Local Government and Indigenous Communities

FireSmart your community.

The effort you put into your community now can make future wildfire resilience a reality.

Wildfires have become increasingly complex due to climate change, increased development in the wildland-urban interface (WUI), and a lack of capacity for both wildland and structural fire agencies. It’s time to lead your community into a FireSmart future.  

FireSmart planning within 2 km of a:

  • First Nation reserve
  • Métis settlement
  • City
  • Town
  • Village
  • Summer village
  • Municipal district
  • County
  • Specialized municipality
  • Improvement district
  • Special area

The Community Scale

Every community has a unique level of wildfire risk and opportunities to address those risks to improve its wildfire resilience. Communities can make incremental improvement towards wildfire resilience by following these steps:

Community Risk Management

Applying the FireSmart System to strengthen community wildfire resilience.

Acknowledging that no two communities are alike, the FireSmart System empowers communities to create and implement a Wildfire Mitigation Strategy that is tailored to the unique wildfire threat identified in their Hazard and Risk Assessment. By selecting from a “menu” of practical actions that fall into categories known as the seven FireSmart disciplines, communities work together to create a unique “local recipe” for community wildfire resilience success.

Enhance collaboration and coordination.

Interagency cooperation

FireSmart is a shared responsibility. Preparedness requires the collaboration of each group, agency, and organization that might be affected by a wildfire. Strong partnerships and interagency communication are essential to an effective community FireSmart program.

Through the development of a local or regional FireSmart committee communities can coordinate and manage the implementation of their wildfire mitigation strategy.

Educate and empower the whole of society.

Public education

A successful community FireSmart program requires engagement and strong partnerships. Elected officials, community planners, developers, government, industry, and residents all have important roles to play. Public education is one of the most challenging components of creating a FireSmart community as many residents do not understand the local risk from wildfire and assume emergency services will be able to protect the community during a wildland-urban interface (WUI) wildfire event.

Reduce wildfire risk

Vegetation Management

Vegetation management, broadly speaking, is the modification of wildland fuels (vegetation that can contribute to wildfire is known simply as ‘fuel’) for the purpose of mitigating the potential intensities and impact of wildfire. Intuitively vegetation management as a strategy for reducing wildfire hazard makes a lot of sense: wildfire requires fuel, in the form of vegetation, to burn; if we can change the fuel, we can change the wildfires behaviour.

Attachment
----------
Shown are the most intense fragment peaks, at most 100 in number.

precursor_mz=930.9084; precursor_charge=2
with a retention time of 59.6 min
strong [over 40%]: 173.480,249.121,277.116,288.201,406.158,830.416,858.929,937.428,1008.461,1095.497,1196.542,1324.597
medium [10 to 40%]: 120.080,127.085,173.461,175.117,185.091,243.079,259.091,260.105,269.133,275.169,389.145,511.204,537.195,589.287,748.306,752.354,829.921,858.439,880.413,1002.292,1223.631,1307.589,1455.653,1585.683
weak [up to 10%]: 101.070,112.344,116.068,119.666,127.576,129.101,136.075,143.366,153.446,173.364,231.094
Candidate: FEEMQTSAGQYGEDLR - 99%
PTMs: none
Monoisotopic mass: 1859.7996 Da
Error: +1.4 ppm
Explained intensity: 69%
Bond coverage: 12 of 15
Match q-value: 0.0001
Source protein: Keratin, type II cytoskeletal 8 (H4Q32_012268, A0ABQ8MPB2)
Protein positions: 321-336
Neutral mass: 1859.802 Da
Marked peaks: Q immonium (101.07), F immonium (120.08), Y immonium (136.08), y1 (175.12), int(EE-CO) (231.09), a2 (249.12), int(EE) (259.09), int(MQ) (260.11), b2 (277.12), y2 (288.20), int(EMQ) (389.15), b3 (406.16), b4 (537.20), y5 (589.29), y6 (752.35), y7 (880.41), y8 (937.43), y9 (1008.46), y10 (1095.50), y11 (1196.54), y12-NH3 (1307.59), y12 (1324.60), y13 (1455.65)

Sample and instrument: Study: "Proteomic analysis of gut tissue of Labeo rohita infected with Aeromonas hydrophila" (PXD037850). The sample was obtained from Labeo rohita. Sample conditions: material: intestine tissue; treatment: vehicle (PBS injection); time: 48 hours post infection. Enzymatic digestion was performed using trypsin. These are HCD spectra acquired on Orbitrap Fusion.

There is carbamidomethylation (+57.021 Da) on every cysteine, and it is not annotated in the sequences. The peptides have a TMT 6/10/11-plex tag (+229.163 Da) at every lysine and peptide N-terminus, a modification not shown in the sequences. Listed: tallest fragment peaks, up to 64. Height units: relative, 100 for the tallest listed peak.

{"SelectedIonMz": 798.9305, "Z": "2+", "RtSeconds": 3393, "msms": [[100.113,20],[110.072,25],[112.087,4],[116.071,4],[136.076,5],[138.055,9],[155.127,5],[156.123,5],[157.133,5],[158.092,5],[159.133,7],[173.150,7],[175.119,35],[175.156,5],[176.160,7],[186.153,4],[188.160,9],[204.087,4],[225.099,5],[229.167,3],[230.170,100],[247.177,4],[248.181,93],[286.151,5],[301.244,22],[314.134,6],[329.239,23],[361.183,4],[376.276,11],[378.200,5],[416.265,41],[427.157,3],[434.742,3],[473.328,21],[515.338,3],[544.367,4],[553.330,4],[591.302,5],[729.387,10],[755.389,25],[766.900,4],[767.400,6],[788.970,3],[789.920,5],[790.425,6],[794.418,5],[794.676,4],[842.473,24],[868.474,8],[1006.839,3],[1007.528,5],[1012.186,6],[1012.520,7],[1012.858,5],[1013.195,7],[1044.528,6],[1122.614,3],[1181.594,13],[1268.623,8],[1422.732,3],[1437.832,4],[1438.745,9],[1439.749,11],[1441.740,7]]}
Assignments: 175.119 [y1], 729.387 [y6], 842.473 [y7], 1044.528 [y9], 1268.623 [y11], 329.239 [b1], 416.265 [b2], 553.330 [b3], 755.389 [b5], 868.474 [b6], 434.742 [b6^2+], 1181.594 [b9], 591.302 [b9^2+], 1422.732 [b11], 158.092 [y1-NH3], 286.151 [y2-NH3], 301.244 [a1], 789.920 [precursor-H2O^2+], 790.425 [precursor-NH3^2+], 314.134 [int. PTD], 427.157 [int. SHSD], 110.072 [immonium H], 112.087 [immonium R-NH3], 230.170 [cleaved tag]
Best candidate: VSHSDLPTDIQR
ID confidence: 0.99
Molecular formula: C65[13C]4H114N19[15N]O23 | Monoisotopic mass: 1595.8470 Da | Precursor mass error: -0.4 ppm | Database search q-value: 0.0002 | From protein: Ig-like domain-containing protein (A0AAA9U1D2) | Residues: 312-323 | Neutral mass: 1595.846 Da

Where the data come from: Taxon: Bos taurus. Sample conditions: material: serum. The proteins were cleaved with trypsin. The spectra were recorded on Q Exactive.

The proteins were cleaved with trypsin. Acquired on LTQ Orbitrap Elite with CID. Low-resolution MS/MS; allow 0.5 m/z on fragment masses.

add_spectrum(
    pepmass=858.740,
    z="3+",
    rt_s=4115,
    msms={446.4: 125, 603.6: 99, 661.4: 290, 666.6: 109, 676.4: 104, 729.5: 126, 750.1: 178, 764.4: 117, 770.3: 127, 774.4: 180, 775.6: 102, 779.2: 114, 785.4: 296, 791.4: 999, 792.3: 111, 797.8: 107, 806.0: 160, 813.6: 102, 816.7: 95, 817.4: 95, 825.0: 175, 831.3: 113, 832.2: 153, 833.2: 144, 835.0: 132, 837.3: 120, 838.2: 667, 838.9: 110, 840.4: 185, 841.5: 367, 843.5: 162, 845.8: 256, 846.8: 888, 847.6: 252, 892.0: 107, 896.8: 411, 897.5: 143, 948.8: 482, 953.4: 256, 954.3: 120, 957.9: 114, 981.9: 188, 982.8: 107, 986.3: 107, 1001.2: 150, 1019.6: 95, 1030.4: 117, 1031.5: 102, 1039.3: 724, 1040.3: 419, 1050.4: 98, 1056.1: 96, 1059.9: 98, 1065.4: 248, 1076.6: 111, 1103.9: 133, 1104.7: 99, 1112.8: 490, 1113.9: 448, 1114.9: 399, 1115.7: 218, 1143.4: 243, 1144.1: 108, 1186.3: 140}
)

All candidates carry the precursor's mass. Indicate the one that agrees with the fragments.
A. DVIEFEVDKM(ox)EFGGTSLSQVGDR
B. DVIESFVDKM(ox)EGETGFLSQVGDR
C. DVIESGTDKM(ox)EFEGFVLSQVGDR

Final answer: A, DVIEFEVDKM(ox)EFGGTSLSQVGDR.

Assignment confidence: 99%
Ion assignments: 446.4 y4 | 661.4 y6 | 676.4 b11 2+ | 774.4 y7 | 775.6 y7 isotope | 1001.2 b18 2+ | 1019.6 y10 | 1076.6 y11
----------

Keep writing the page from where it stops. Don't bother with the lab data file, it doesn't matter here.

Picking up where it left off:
Legislation, bylaws, plans, policies and development standards all play a significant role in building and maintaining FireSmart communities. Consideration of wildfire at the development planning stage is a key step in protecting communities from wildfire. 


Development standards protect communities from wildfires. From homeowners to local business, it’s everyone’s job to think about wildfire resiliency whether it’s the design phase, during building or while performing renovations. Wildfire resiliency is a cornerstone of sustainable developments.  

Encourage the use of wildfire resilience best practices in home construction.  

Improve wildfire response

Emergency Planning

There are two ways of approaching the planning discipline: the creation of wildfire prevention and mitigation specific plans, and accounting for wildfire in existing emergency response and community preparedness. A complete FireSmart Community Plan includes three distinct documents: Hazard and Risk Assessment, Wildfire Preparedness Guide and a Wildfire Mitigation Strategy. These documents form the community’s FireSmart foundation. 


Wildfires don’t respect jurisdictional boundaries. They move from wildland areas into communities, and from communities into wildland areas and often require the involvement of many different emergency response organizations. Ensure the collaborative response to unpredictable wildfires is efficient, safe, and organized by planning and training ahead of time.  

Cross-training bridges gaps and helps forge the relationships necessary for responding agencies to be safe, efficient, and successful during a wildfire event. 

Get started

My community is within the Forest Protection Area.

My community is located outside the Forest Protection Area.

Host an event.

Ready to host an event and get your community educated and excited about FireSmart? Get the resources you need to host an event in your community. 

Work with neighbourhoods.

Wildfire resiliency starts at home and grows block by block. Neighbours working together, and helping each other, is the heart and soul of FireSmart. Find out how you can empower residents and give them the resources needed to take charge.  

Apply for funding.

Grant funding is available through the Forest Resource Improvement Association of Alberta (FRIAA) FireSmart Program for projects aimed at reducing the threat of wildfire.  

Funding opportunities are open to Alberta Indigenous communities, municipalities and other eligible organizations. 

Need more information?

Reach out, we’re ready to support your community on the road to being FireSmart however we can.